APIs? which parts do they need to model and create themselves, and which
ones can they reuse? where do they find popular patterns and how can
they learn about trends in what current APIs are looking like? the more
we expose and promote reuse, the more the scales will tip over in the
direction of reuse over snowflakes, so i too am excited that we are
having this discussion.

mca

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Jun 16, 2017, 3:05:32 PM6/16/17
to Erik Wilde, api-...@googlegroups.com
1+ on all that.

the thing in *my* head is about a way to describe independent of define. that's what ALPS tries to do.  I think we need *both* a way to generally describe the interface (the collection of possible data points and actions) and then use that shared understanding as inputs for defining the interface with things like RAML, OAI, WSDL, WADL, etc.

I think you and I also have discussed the idea that ALPS/DCAP/etc URIs can be shared in protocol messages (e.g. HTTP headers) in a way similar to CONTENT-TYPE headers. as a way to confirm the vocabulary/description "in force" on a response. I'd like to use your Profile header for this, but that might not be right (IIUYC).

Pushing the envelope, I think it is possible (valuable?) to use ALPS/DCAP/etc as a way to negotiate in the request similar to the way HTTP uses the ACCEPT header. I've not tried this, tho and I know that not many API developers use ACCEPT as a way to support conneg for API representations now. this might be quite a far-field idea<g>.

finally, while webconcepts.info is collecting registered standards docs from a wide range of places, and schema.org is collection shared terms for use in various places, i have in mind a shared collection of these ALPS/DCAP documents that can make it relatively easy to start creating domain specific descriptions (constraining data and action names) that can be safely reused by multiple API implementors. 

we already have the power to negotiate for PROTOCOL (via port # and/or the UPGRADE verb in HTTP)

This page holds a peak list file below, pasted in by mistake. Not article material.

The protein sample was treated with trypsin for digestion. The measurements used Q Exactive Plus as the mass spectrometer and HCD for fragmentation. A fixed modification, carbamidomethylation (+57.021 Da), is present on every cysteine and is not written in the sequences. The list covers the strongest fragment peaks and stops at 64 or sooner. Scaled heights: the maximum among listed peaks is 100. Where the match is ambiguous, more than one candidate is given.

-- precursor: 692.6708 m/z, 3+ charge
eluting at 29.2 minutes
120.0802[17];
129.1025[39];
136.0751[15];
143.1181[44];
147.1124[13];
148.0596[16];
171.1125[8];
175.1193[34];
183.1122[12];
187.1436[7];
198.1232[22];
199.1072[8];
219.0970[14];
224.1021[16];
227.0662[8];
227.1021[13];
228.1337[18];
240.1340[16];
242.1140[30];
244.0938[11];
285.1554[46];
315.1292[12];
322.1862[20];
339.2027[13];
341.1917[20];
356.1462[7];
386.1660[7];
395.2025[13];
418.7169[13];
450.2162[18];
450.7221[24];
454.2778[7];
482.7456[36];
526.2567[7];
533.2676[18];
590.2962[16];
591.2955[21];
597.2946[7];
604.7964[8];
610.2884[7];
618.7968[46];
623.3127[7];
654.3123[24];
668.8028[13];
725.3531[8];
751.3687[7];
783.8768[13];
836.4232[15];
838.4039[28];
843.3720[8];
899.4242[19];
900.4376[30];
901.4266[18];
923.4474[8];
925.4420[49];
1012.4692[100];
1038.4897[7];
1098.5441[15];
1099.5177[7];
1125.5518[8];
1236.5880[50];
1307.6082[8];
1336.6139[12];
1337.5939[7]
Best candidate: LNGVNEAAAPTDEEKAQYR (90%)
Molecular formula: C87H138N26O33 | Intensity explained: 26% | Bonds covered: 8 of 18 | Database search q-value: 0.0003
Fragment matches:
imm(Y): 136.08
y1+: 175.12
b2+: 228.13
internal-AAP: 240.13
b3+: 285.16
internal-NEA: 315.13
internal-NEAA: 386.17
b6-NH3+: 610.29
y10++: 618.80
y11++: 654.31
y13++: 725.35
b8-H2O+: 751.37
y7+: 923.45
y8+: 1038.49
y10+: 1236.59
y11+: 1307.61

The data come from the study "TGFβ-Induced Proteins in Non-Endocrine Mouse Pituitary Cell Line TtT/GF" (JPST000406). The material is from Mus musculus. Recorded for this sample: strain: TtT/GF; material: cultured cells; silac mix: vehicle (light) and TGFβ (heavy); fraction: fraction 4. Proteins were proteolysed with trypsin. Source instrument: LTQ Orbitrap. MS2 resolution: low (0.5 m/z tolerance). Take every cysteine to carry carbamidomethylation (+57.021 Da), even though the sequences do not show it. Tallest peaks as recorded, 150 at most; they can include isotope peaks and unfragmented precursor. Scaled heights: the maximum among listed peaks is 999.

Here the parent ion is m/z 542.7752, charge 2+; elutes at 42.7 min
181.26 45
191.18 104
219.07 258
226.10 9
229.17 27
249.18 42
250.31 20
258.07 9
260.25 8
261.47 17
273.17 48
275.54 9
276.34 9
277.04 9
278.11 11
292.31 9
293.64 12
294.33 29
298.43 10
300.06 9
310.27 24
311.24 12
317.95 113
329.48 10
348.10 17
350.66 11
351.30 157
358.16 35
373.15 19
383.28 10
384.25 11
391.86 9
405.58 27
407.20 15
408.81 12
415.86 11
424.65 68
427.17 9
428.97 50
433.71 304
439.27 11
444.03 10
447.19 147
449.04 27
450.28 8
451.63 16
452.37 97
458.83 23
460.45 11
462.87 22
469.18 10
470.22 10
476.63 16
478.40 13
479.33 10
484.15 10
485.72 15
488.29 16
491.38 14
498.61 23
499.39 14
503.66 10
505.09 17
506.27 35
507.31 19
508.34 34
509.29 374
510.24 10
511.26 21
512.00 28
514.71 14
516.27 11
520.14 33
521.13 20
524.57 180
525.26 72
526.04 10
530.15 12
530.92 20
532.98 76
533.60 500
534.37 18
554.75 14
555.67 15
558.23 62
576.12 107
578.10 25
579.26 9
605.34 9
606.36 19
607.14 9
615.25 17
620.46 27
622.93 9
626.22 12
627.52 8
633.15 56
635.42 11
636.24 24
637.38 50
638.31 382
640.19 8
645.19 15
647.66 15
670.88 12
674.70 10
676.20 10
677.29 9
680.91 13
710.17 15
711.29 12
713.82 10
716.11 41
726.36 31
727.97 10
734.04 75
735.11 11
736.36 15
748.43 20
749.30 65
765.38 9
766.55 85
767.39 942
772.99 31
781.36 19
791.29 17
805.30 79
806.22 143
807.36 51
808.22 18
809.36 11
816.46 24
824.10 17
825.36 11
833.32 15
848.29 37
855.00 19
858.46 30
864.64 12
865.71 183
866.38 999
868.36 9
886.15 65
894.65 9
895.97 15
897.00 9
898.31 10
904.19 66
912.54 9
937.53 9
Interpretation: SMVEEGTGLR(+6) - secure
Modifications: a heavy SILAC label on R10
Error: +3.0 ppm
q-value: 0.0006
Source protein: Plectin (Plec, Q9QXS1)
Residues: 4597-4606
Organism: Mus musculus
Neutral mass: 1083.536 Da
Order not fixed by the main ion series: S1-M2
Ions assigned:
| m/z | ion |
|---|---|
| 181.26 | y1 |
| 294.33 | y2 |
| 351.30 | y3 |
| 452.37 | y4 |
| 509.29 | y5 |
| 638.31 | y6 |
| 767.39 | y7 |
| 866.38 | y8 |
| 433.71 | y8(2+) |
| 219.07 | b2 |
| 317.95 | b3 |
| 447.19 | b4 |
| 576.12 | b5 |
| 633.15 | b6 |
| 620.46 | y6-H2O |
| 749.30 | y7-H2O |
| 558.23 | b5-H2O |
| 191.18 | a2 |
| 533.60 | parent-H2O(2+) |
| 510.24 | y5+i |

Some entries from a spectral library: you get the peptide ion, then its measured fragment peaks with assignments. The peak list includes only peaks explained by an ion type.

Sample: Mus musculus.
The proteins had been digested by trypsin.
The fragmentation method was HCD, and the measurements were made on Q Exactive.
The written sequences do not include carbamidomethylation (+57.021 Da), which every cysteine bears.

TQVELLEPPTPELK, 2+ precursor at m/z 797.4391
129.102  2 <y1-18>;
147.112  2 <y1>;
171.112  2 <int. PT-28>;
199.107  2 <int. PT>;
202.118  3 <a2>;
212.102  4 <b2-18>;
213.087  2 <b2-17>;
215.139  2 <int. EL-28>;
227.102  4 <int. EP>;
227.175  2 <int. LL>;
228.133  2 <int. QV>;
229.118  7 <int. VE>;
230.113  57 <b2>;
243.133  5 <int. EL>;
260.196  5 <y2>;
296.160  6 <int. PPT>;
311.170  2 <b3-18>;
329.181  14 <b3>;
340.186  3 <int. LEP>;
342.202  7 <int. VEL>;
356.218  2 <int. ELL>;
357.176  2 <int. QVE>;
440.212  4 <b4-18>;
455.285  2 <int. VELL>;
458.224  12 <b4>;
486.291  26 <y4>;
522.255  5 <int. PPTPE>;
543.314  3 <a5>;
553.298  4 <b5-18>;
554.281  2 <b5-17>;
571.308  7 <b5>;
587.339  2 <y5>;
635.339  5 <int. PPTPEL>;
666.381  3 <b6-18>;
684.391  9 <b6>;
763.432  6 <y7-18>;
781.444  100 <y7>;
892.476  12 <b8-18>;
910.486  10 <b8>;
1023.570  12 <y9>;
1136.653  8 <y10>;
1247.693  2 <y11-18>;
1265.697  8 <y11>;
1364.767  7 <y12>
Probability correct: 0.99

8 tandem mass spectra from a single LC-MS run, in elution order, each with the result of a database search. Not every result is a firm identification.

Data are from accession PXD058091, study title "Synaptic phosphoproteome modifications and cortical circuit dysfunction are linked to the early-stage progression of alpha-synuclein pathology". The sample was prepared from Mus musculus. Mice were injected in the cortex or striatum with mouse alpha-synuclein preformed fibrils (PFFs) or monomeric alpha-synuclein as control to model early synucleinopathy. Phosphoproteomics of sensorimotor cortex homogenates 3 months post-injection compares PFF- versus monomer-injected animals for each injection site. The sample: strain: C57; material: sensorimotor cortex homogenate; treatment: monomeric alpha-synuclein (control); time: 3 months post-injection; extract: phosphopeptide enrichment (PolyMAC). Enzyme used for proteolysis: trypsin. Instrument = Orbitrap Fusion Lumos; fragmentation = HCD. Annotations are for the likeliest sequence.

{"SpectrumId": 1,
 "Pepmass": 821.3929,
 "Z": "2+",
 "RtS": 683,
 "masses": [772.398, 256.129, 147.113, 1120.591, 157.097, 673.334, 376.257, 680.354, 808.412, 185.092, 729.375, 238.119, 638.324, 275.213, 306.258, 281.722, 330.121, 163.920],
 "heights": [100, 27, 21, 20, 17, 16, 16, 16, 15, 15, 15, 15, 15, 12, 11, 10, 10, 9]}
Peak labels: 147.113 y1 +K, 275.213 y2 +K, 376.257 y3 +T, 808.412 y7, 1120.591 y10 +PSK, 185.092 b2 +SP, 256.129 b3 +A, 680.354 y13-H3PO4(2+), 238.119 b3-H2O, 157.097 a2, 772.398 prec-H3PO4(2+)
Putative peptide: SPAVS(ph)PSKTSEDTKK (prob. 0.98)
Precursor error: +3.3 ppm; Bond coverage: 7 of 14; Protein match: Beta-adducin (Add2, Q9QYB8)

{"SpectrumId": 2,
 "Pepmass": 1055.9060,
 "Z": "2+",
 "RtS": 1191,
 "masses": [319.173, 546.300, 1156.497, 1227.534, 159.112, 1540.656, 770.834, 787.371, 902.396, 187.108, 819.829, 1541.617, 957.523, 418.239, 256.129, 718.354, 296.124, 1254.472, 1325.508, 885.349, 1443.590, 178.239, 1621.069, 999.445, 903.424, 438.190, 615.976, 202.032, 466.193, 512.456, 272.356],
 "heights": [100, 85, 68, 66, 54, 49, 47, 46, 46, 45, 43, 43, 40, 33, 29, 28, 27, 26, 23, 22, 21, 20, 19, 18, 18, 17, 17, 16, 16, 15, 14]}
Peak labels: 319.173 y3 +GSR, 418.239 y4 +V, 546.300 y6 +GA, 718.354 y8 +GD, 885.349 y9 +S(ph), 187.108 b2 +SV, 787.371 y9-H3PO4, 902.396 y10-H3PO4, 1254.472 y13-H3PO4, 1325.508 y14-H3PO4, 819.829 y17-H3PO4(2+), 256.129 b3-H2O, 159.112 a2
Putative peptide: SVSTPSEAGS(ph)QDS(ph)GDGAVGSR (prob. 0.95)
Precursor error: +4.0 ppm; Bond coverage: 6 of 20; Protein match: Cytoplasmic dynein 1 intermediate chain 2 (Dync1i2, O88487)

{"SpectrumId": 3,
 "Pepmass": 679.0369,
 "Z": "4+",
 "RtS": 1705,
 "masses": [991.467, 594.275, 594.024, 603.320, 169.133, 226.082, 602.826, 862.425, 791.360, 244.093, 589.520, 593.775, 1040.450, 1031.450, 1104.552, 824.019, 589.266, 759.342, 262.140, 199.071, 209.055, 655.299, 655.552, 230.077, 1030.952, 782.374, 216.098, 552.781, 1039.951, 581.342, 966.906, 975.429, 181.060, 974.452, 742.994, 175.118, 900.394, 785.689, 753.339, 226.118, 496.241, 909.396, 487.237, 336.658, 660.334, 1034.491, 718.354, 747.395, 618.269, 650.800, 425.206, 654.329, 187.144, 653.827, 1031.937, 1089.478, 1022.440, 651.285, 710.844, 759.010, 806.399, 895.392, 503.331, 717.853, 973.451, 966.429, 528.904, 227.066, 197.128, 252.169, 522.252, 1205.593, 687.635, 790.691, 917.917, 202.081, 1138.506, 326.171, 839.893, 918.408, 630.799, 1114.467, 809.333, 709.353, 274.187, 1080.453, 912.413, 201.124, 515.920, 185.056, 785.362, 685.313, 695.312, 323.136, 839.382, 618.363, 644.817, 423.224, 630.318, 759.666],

we already have the power to negotiate for FORMAT (via the accept and content-type headers in HTTP)
i am hoping we can also gain the power to negotiate for DOMAIN-LANGUAGE (via (new) accept-profile and profile headers?) 

modeling the data names and actions (not the objects and URLs) allows us to share a level of predetermined knowledge w/o over-constraining a single API to use specific URLs, bodies, or even protocols (e.g. WebSockets, HTTP, MQTT, etc.)

that's my own view anyway<g>


Erik Wilde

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Jun 16, 2017, 4:11:47 PM6/16/17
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just pitching in here...

On 2017-06-16 17:28, mca wrote:
> in fact, the current convo is around creating APR (Application Profile
> Registries) and your feedback would be valuable.

from the web concepts point of view, such a registry would just be a
another registry along the lines of existing ones (pretty much all web
concept values are at least partly backed by IANA registries, but there
is no reason this has to be limited to IANA). so if some API landscape
sees ALPS profiles being used and wants to keep track of them, that
would just be another web concept, and the values to keep track of would
be the identifiers of these profiles.

Steve Rice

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Jul 2, 2020, 3:24:50 PM7/2/20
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I know this is an old thread — Roy did you end up finding a solution to what you were looking for?

Roy Jacobs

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Jul 3, 2020, 3:14:45 AM7/3/20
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Hi Steve,

I didn't at the time, so we spent some time in our company building our own tool, which unfortunately wasn't really finished due to time constraints. You can see a bit of it here in its docs: https://bolcom.github.io/katalog/home/end-user/intro.html

Our new approach will probably be either:
* Use a tool like SwaggerHub or Stoplight for collaboration during authoring and write a thin layer on top of that
* Still have a fully bespoke tool, but just as an API and have the frontend be part of a tool like Spotify's Backstage (see backstage.io for details)

I hope this helps a little, but it's probably not what you were looking for :)

With regards,
Roy

Op do 2 jul. 2020 om 21:25 schreef 'Steve Rice' via API Craft <api-...@googlegroups.com>:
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Steve Rice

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Jul 8, 2020, 3:54:50 PM7/8/20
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Thanks Roy! Looks like what you were building was along the lines of what I'm looking for.
I'm checking out Stoplight to see if that'll meet our needs.

Cheers,
Steve